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Drain Clogged-Food Plant Procedure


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#1 ntheobold84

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Posted 08 February 2018 - 03:01 PM

Hello,

 

We recently had a drain backed up during sanitation while wet washing equipment.  We wet wash every night in our process.  I am looking for some guidance on what to do when a drain clogs during sanitation when in regards to food safety.  I performed environmental swabs after it was cleaned up to see if we have an issue with contamination on the floors.  I am wondering more so for sanitation and how they should respond?  Should they clean their gear?  Do they use a plumber? My only thought with the plumber is that he could bring in his own contaminated equipment to unclog the drain.  Should we order a drain snake and only use it one time or soak in cleaner after wards?  Has anyone ever had this happen and what did they do to prevent the spread of possible contamination in production.  Just want to see if anyone has any stories of this and what they did or what they learned from it?

 

Thank you for your help!

Nicole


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#2 Lennie81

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Posted 08 February 2018 - 03:32 PM

Hi, We have a drain backup procedure which includes the following:

 

In the event of a drain back up 

  • Room/Area is quarantined immediately and stop any employee traffic which may spread the potential biological hazards
  • While trying unclog the drain we have designated foot baths with high concentration peracetic acid employees must use to enter or exit the area.
  • All sanitation tools/equipment must stay in the affected area.
  • We have our own drain snake stored in a designated vessel.  This activity is completed by a trained designated employee (sanitation lead hand or supervisor) to perform the task of clearing the drain. 
  • Once the drain has been cleared, the drain snake is placed back into the stainless steel buggy and cleaned in the room followed by a shock of sanitizer (typically peracetic acid).  The container/vessel used to transport the snake is also cleaned and shocked to prevent the potential for spreading of biological hazards.  
  • Once completed the area must be re-cleaned and shocked in the affected area.
  • All areas are scrubbed focusing on any potential harborage points e.g. equipment framwork including the legs/feet which make contact to your floors.  if you have any floor cracks be sure to scrub and shock.  all tools used to clean the potential contamination must be cleaned and shocked (we have drain brushes and floor brushes stored in chemical at all times)
  • for drains, we reclean and shock in concentrated sanitizer prior to putting back into place.
  • post clean we use a powder treatment which is activated by water which is left on the floors throughout the shift for foot traffic http://www.ecolab.co...fectant-cleaner (this is a great product for low hygiene tranistions and entrances for foot traffic as well)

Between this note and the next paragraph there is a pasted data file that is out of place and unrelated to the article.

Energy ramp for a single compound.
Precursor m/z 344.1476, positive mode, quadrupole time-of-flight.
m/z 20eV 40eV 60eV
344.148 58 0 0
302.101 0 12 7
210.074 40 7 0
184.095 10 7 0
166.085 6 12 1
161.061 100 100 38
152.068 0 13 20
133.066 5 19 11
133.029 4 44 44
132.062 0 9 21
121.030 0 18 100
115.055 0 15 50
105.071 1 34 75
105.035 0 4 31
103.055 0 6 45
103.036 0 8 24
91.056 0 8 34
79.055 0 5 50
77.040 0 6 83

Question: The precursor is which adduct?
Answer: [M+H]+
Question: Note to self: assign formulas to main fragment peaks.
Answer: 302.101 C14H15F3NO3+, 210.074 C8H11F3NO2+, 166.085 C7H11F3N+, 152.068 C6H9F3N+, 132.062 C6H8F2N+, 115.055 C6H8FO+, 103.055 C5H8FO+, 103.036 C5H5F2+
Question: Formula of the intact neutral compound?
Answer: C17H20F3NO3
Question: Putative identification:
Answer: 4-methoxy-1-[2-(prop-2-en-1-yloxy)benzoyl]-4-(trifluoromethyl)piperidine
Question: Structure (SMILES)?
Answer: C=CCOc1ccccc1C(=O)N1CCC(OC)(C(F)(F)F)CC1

• once completed we perform enviro swabs throughout 

After the issue has been resolved you need to do some root cause analysis on the issue.  What I have seen in some cases is its easier to wash everything down the drain then trap and discard.  If there are no drain baskets in place to catch organic material you may have other issues with your city or municipality regarding organic waste levels.

 

I hope this helps, it seems like quite a process but if you have anything in your drains the last thing you need, is to be chasing the contamination throughout the facility.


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#3 Charles.C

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Posted 09 February 2018 - 04:36 AM

Hello,

 

We recently had a drain backed up during sanitation while wet washing equipment.  We wet wash every night in our process.  I am looking for some guidance on what to do when a drain clogs during sanitation when in regards to food safety.  I performed environmental swabs after it was cleaned up to see if we have an issue with contamination on the floors.  I am wondering more so for sanitation and how they should respond?  Should they clean their gear?  Do they use a plumber? My only thought with the plumber is that he could bring in his own contaminated equipment to unclog the drain.  Should we order a drain snake and only use it one time or soak in cleaner after wards?  Has anyone ever had this happen and what did they do to prevent the spread of possible contamination in production.  Just want to see if anyone has any stories of this and what they did or what they learned from it?

 

Thank you for your help!

Nicole

 

If this was not a one-off due a specific reason, the usual problem is drain design. IMEX it's an art as well as a science.

If so the only reliable solution will unfortunately be the obvious one.

 

If access/modification is simply impossible, no choice but options like  previous post  + GMP. But may only be a stop-gap.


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Kind Regards,

 

Charles.C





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